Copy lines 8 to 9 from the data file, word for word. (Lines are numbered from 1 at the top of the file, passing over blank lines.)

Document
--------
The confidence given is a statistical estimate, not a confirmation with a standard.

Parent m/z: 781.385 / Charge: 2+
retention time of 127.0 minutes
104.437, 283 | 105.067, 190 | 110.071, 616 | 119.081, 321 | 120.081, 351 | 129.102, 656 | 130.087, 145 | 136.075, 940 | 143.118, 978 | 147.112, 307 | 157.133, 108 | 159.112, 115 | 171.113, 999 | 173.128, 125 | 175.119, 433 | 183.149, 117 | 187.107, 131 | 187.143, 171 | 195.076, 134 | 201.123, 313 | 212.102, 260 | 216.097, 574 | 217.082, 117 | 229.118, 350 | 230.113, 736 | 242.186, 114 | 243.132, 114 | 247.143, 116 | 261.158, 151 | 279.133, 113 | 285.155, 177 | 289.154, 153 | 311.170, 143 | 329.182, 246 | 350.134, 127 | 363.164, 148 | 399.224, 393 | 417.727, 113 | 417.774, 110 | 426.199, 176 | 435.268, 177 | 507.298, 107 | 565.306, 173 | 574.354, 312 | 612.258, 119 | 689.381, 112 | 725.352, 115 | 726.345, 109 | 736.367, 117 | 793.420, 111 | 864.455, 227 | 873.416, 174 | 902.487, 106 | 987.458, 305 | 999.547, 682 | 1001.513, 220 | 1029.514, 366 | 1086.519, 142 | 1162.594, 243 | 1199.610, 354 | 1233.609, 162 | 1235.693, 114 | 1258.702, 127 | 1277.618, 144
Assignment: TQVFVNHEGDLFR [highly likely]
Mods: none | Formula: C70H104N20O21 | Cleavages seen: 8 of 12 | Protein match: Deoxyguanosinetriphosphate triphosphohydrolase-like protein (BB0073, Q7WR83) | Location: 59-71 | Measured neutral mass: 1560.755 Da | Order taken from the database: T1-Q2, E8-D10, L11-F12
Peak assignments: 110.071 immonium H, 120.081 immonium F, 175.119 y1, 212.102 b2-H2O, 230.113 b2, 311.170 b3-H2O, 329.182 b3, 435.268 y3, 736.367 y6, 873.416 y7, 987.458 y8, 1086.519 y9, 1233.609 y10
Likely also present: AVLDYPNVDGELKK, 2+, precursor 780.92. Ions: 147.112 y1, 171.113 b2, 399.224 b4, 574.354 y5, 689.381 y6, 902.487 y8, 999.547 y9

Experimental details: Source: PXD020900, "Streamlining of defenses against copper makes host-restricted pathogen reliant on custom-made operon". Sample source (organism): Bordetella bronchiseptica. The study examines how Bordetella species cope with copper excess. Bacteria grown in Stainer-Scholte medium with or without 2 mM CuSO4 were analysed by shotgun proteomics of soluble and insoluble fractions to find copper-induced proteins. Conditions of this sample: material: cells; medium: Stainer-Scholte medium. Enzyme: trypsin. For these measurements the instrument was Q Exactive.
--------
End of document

Likely also present: AVLDYPNVDGELKK, 2+, precursor 780.92. Ions: 147.112 y1, 171.113 b2, 399.224 b4, 574.354 y5, 689.381 y6, 902.487 y8, 999.547 y9

Experimental details: Source: PXD020900, "Streamlining of defenses against copper makes host-restricted pathogen reliant on custom-made operon". Sample source (organism): Bordetella bronchiseptica. The study examines how Bordetella species cope with copper excess. Bacteria grown in Stainer-Scholte medium with or without 2 mM CuSO4 were analysed by shotgun proteomics of soluble and insoluble fractions to find copper-induced proteins. Conditions of this sample: material: cells; medium: Stainer-Scholte medium. Enzyme: trypsin. For these measurements the instrument was Q Exactive.